“May your God go with you”
Thoughts for August
Do you remember Dave Allen, the Irish comedian, and his final words in his TV shows? Was he promoting tolerance, just being witty, or perhaps a bit of both? Following Sylvia’s “Thought for the Month” last month, I started thinking about tolerance or even intolerance. Having just returned from the South of France, I was reminded that there was not much tolerance around in the Middle Ages.
Did you learn about the Crusades at school? There were five to the Holy Land between 1095 and 1219. Richard the Lionheart was a famous Crusader. I remember pictures of valiant knights dressed in shining armour, swords held high, saving Jerusalem or Damascus from the Muslim oppressors led by Saladin. Reading today about those events, it seems that these professional Crusaders, after gaining entry to a city, usually killed everyone inside it. It was too complicated, it seems, to separate Jews from Christians from Muslims. So the Christians they had come to save – were usually not saved!
We were staying with my sister in the Languedoc region of southern France. They live in the foothills of the Pyrenees, a 40 minutes drive south of Carcassonne. It’s a beautiful rural area of France. Spectacular ruined castles are everywhere, vineyards abound. This part of France, especially in the 13th Century, felt independent from the North. It was becoming increasingly dissatisfied with the wealth, corruption and lack of pastoral care from the Church in Rome.
The Languedoc had its own language and dissent flourished there. A Christian Sect developed called Catharism. The citadel or Medieval fortress in Carcassonne was its epicentre. In 1209, a frustrated Pope Innocent 3rd called for a Crusade, not in the Holy Land, but in mainland Europe! Northern nobles set out to wage war on the Cathar strongholds. It was the start of a 20 year military campaign.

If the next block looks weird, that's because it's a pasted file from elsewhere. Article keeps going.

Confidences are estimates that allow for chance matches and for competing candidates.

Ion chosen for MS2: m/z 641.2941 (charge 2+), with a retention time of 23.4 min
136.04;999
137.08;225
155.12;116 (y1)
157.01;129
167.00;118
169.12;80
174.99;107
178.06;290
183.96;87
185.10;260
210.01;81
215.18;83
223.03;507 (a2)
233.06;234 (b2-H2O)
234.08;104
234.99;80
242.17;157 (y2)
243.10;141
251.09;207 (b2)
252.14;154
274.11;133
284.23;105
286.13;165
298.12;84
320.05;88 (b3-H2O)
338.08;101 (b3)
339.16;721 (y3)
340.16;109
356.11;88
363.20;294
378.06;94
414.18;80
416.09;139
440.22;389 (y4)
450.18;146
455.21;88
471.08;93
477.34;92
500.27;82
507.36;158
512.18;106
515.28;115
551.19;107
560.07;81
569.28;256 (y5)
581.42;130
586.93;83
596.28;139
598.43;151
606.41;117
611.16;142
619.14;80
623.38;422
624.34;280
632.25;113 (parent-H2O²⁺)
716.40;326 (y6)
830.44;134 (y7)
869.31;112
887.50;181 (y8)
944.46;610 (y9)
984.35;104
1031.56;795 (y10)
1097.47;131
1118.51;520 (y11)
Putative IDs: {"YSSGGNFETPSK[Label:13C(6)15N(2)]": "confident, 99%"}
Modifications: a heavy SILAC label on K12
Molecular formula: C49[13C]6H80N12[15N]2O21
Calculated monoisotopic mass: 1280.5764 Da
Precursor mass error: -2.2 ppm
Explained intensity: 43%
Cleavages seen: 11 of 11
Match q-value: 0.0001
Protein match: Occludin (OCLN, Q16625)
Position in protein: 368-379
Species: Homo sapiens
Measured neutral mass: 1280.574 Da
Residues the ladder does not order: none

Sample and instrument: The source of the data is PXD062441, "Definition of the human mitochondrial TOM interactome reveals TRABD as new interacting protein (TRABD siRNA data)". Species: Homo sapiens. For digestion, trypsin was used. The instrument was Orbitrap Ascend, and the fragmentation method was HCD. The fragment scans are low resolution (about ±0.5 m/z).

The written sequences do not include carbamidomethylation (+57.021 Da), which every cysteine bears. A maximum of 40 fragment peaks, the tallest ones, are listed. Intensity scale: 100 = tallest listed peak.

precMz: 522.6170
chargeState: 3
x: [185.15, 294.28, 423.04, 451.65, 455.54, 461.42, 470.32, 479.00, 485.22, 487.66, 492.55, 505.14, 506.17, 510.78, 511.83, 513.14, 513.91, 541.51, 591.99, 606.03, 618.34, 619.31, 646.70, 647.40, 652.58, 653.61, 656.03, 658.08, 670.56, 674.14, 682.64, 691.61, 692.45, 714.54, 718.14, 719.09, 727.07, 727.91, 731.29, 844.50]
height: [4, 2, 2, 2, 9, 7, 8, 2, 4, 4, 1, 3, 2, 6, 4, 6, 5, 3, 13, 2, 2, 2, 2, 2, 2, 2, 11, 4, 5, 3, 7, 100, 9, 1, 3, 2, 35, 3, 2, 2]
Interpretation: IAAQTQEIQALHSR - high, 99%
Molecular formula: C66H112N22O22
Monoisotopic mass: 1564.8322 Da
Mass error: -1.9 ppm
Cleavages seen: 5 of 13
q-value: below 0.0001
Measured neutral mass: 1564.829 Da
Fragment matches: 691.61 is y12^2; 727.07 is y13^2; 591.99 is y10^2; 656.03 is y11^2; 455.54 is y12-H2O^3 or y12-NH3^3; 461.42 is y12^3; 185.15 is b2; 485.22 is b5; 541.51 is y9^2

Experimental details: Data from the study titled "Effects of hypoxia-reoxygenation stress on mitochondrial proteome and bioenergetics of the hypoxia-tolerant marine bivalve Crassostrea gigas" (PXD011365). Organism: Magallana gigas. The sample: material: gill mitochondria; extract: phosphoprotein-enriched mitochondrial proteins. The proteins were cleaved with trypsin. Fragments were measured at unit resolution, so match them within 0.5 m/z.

On 21st July 1209, the Crusader army arrived outside the walls of Beziers in eastern Languedoc. The tolerant Catholic inhabitants refused to give up the Cathars who had sought refuge with them. By trickery the army managed to enter the city and massacred the whole population of about 20,000. The Papal Legate had ordered his troops not to discriminate between Catholics and Cathars, “Kill them all, God will know his own” he said. Unbelievable , or maybe believable. These were cruel intolerant times.
One week later, Carcassonne fell to the Crusaders and Simon de Montfort became their leader. Another name you might remember? The Cathars had fled to fortified castles perched on high ridges. But one by one they were overcome and their populations destroyed.
Back to 2019. There are road signs in Languedoc announcing, “PAYS CATHARE” (Cathar country). You can walk local paths linking Cathar sites -“SENTIER CATHARE”. From my sister’s home you can see three of those ruined Cathar castles. They are a constant reminder to me of times when people (even Christian people) were far from tolerant of each other, never mind those of other faiths. We’re lucky to live in lovely countryside among the hills here in the Blackrod area. Languedoc sometimes seems like home from home, albeit a tad warmer.
Let’s hope that we can draw lessons from the fate of the Cathars and try to be always tolerant of everyone in our society, whatever their faith, lack of faith, or their beliefs.